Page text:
Vasopressors for the management of hypotension after spinal anesthesia for elective caesarean section. Systematic review and cumulative meta-analysis.Acta Anaesthesiol Scand 2012; 56(7):810-6AA
Phenylephrine use has been recommended over ephedrine for the management of hypotension after spinal anesthesia for elective caesarean section. The evidence for this is rather limited because in previous trials, pH was significantly lower after ephedrine, but absolute values were still within normal range. We pooled the available data to define maternal and neonatal effects of the two vasopressors.
Literature was identified by a systematic search. Hypotension, hypertension, and bradycardia of the mothers, fetal acidosis defined as a pH < 7.20, and the continuous variables base excess (BE) and arterial pCO(2) of the neonates were recorded. Meta-analysis using the random effects model was performed, and the weighted mean difference (WMD) or risk ratio (RR), and 95% confidence interval (95% CI) were calculated.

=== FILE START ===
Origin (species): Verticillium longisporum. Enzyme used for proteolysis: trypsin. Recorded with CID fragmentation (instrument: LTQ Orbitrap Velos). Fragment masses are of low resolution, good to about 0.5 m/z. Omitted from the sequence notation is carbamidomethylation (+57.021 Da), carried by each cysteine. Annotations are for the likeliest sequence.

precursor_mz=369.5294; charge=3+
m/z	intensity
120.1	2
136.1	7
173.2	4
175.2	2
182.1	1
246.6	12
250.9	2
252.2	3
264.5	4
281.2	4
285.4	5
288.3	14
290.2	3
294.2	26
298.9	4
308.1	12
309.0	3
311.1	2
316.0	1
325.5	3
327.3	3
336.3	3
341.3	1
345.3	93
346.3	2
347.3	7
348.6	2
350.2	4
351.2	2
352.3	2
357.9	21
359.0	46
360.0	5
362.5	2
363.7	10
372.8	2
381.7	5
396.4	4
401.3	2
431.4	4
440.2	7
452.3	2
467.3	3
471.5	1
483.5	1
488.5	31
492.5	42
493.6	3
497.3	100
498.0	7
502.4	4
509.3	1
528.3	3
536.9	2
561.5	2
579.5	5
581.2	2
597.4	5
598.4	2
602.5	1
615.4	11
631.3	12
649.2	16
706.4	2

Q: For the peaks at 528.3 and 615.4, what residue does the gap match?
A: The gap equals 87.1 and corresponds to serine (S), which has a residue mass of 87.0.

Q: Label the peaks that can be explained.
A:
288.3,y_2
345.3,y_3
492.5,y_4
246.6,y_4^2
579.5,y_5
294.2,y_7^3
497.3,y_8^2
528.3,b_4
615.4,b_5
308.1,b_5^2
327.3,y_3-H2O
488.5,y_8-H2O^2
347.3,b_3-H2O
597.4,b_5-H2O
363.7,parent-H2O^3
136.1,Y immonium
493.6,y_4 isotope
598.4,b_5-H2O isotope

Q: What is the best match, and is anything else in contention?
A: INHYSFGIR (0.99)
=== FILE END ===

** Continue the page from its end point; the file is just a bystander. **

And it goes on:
The criteria for eligibility were fulfilled by 20 trials including 1069 patients. The RR of true fetal acidosis was 5.29 (95%CI 1.62-17.25,) for ephedrine vs. phenylephrine (P = 0.006). BE values after ephedrine use were significantly lower than after phenylephrine (WMD -1.17; 95% CI -2.01 - -0.33). Umbilical artery pCO(2) did not differ. Mothers treated with ephedrine had a lower risk for bradycardia (RR 0.17; 95%CI 0.07-0.43; P = 0.004). No differences between vasopressors were observed for hypotension and hypertension.
Our analysis could clearly demonstrate a decreased risk of fetal acidosis associated with phenylephrine use. In addition with our findings for BE, this suggests a favorable effect of phenylephrine on fetal outcome parameters. The mechanism of pH depression is not related to pCO(2) .